Ghosn’s arrest casts doubt on future of Renault-Nissan alliance

Carlos Ghosn was arrested in Japan Monday for allegedly abusing company funds and misreporting his income. (AP)
Updated 20 November 2018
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Ghosn’s arrest casts doubt on future of Renault-Nissan alliance

  • Carlos Ghosn been ‘the glue that holds Renault and Nissan together,’ Bernstein analyst Max Warburton wrote in a note to investors
  • With Ghosn out at Nissan and probably Renault as well, the companies are unlikely to get any closer

DETROIT: For years, France’s Renault and Japan’s Nissan struggled to make money in the global auto business.
Then came Carlos Ghosn, a Renault executive who helped to orchestrate an unprecedented transcontinental alliance, combining parts of both companies to share engineering and technology costs.
Now Ghosn’s arrest in Japan for alleged financial improprieties at Nissan could put the nearly 20-year-old alliance in jeopardy.
Ghosn, 64, born in Brazil, schooled in France and of Lebanese heritage, is set to be ousted later this week from his spot as Nissan chairman. He also could also lose his roles as CEO and chairman of Renault, threatening the alliance formed in 1999 that’s now selling more than 10 million automobiles a year.
He’s been “the glue that holds Renault and Nissan together,” Bernstein analyst Max Warburton wrote in a note to investors. “It is hard not to conclude that there may be a gulf opening up between Renault and Nissan.”
Nissan has said it will dismiss the Ghosn after he was arrested in Japan Monday for allegedly abusing company funds and misreporting his income. That opens up a leadership void at the entire alliance, for which Ghosn officially still serves as CEO and chairman.
Ghosn added Mitsubishi to the alliance two years ago after the tiny automaker was caught in a gas-mileage cheating scandal. He had even floated the idea of a full merger between the three companies.
“Today’s events throw any prospect of that up in the air,” Michael Hewson, chief market analyst at CMC Markets in London, wrote in a note to investors.
Nissan CEO Hiroto Saikawa has publicly resisted the idea of an outright merger. So, with Ghosn out at Nissan and probably Renault as well, the companies are unlikely to get any closer.
The companies now share technology, and they save money by jointly purchasing components.
While there could be some scrutiny of the relationships between the companies, they’re so intertwined now that cutting them apart would be difficult, said Kelley Blue Book analyst Michelle Krebs. “I would not predict its demise,” Krebs said of the alliance.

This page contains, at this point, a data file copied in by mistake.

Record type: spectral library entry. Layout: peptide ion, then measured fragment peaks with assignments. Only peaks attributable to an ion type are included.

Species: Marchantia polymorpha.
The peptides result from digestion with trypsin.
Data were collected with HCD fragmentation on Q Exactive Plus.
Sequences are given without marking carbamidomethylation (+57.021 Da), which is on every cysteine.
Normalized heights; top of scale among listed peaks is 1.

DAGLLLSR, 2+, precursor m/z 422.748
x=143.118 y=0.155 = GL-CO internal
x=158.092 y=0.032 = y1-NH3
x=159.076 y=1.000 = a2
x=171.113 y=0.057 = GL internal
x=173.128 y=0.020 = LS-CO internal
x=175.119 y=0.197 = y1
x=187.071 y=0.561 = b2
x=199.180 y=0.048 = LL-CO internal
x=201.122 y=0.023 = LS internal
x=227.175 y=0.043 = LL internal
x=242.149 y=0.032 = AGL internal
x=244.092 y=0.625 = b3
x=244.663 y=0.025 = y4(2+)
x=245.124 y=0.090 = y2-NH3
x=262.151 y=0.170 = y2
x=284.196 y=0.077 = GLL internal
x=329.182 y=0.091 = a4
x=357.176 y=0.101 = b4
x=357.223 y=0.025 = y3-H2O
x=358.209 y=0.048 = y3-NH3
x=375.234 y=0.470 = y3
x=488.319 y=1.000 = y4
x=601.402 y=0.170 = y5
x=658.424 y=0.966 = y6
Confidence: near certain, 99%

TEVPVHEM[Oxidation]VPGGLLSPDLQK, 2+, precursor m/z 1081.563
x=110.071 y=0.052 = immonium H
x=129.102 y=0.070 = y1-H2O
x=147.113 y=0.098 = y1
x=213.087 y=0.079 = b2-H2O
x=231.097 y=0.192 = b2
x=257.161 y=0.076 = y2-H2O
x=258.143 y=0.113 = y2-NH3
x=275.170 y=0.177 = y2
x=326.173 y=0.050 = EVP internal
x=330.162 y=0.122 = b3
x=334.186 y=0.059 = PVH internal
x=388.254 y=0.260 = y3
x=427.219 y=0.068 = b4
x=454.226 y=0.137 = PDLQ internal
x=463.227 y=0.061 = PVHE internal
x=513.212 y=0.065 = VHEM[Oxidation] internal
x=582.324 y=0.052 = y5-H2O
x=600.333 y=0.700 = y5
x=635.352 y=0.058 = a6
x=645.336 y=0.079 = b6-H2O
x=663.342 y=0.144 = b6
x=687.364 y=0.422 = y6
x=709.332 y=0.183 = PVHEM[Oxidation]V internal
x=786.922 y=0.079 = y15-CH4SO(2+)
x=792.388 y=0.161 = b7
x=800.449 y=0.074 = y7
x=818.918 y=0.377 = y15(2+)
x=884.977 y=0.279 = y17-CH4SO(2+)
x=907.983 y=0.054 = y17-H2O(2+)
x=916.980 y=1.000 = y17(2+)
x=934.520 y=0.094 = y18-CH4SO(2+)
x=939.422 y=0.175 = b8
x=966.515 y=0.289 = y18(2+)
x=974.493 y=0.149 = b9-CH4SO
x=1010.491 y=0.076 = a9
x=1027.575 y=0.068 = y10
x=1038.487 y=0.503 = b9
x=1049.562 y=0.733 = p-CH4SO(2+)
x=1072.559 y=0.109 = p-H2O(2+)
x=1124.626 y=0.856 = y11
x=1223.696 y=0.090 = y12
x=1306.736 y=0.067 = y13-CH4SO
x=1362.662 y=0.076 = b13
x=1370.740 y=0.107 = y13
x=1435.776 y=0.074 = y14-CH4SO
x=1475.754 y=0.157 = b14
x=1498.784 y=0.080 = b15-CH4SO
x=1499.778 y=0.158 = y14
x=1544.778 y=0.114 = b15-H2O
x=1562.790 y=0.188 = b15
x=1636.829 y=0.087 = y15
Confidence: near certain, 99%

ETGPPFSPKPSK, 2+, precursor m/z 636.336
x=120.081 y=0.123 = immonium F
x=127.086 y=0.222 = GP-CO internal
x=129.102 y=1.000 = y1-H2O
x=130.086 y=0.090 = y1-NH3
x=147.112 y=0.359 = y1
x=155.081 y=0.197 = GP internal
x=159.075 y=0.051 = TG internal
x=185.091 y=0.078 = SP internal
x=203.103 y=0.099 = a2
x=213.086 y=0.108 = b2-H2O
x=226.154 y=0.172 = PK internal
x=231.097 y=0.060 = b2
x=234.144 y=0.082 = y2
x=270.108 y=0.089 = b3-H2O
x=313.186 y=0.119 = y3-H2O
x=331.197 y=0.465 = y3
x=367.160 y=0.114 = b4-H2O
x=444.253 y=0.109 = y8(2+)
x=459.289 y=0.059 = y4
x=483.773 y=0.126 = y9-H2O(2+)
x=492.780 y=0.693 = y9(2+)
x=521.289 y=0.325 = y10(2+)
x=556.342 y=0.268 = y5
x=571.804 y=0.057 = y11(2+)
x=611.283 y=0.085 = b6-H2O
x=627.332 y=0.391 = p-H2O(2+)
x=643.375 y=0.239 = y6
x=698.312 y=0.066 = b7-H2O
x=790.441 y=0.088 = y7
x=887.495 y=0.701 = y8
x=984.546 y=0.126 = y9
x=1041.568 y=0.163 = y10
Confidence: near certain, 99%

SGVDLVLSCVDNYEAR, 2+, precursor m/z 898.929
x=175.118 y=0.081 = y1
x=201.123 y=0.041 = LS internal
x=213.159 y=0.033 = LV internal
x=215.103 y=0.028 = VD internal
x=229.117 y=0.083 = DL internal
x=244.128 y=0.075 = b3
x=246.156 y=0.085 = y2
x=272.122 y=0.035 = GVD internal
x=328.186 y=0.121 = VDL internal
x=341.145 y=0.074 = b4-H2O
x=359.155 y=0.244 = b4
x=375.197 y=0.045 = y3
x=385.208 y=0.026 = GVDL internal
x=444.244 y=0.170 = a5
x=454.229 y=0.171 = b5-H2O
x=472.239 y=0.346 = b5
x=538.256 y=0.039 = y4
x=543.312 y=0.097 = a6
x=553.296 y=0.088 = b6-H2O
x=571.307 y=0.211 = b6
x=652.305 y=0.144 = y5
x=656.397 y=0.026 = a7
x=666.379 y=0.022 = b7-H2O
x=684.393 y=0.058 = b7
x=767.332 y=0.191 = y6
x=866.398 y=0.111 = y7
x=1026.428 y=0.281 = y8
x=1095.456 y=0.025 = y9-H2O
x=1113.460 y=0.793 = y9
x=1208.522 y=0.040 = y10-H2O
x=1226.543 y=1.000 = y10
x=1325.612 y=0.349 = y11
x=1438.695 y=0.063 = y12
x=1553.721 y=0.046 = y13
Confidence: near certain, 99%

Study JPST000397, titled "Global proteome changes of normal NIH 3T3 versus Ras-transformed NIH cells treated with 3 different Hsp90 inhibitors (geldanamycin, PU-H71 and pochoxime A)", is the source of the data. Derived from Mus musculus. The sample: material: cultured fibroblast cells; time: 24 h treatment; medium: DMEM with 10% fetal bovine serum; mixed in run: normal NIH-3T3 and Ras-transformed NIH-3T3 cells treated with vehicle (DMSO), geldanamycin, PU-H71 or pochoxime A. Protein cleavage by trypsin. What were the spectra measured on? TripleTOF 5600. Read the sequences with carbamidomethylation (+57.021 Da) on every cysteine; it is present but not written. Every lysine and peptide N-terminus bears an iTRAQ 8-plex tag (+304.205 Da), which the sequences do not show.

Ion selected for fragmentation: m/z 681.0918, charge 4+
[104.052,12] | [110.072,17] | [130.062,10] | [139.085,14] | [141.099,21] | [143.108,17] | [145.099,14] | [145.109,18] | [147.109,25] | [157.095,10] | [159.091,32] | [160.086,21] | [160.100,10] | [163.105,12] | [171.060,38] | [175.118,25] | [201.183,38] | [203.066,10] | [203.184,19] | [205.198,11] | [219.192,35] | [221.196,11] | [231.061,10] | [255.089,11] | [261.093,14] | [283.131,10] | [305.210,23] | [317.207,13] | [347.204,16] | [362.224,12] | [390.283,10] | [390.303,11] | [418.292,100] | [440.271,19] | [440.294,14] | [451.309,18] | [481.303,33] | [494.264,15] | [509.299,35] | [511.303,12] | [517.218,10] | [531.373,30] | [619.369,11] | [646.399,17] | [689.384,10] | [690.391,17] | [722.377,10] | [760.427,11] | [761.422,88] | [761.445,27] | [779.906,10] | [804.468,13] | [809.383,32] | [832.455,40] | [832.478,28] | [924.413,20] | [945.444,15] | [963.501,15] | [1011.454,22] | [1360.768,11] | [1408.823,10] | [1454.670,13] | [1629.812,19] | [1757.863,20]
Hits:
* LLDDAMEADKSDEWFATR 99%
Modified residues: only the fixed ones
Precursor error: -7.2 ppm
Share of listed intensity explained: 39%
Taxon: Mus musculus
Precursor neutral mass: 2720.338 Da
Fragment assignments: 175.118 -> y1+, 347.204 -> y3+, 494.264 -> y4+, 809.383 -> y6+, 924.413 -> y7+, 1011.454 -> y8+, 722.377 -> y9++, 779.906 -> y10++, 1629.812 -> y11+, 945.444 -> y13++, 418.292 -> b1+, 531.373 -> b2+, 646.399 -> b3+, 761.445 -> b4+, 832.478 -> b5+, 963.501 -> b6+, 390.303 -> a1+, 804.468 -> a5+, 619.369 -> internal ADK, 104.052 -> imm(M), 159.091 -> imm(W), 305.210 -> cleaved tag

She said she sees further consolidation in an industry that faces unprecedented research costs for autonomous and electric vehicles, while at the same time continuing to develop cars and trucks powered by internal combustion engines.
“The last thing one of the world’s biggest automakers needs is the disruption caused by an investigation into the behavior of a man who has towered over the global auto sector,” said Michael Hewson, chief market analyst at CMC Markets in London.
Nissan’s board is to meet Thursday to consider Ghosn’s fate. Renault, where Ghosn is also CEO, said its board will hold an emergency meeting soon, and experts say it is unlikely that he will be able to stay at the company or the broader alliance.
The brash Ghosn was once viewed as a savior in the auto business with the ability to turn around the two struggling companies. In 2006 he even proposed an alliance with global giant General Motors.
Bernstein’s Warburton wrote that Ghosn’s once-mighty reputation has been declining for years, while Krebs said Nissan never could meet Ghosn’s goal of 10 percent US market share even though it has relied on “bad behavior” such as heavy discounts and sales to rental car companies.
Saikawa reiterated Nissan’s commitment to the venture, while a Renault statement expressed “dedication to the defense of Renault’s interest in the alliance.”


Companies in Oman need government permission before hiring expats

Updated 09 December 2018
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Companies in Oman need government permission before hiring expats

  • A new traffic light-themed online system is currently being rolled out in Oman, in which companies’ Omanization quotas are being monitored
  • “The new system focuses on enhancing Omanization rates in the private establishments”

DUBAI: Oman-based companies will have to secure the Ministry of Manpower’s go ahead before they can hire expats, local daily Times of Oman reported this week.
A new traffic light-themed online system is currently being rolled out in Oman, in which companies’ Omanization quotas are being monitored.
Under this new system, companies that meet Omanization standards set by the government will receive a green signal online, allowing them to proceed with hiring expat employees.
Companies with unclear Omanization policies will be given a yellow signal, while companies that fall short of meeting their quotas will receive a red signal, barring them from moving forward with hiring expat employees.
“The new system focuses on enhancing Omanization rates in the private establishments,” said a ministry spokesperson.
The step taken by the government is part of the Omanization drive to recruit more of its citizens in private companies, a similar push is underway across the GCC where countries like Saudi Arabia and Kuwait have also been trying to increase the number of nationals in private sector employment.

Earlier this year, expat workers in the country faced a six-month visa ban across 87 industries, including media, engineering, marketing and sales, accounting and finance, IT, insurance, technicians, administration and HR.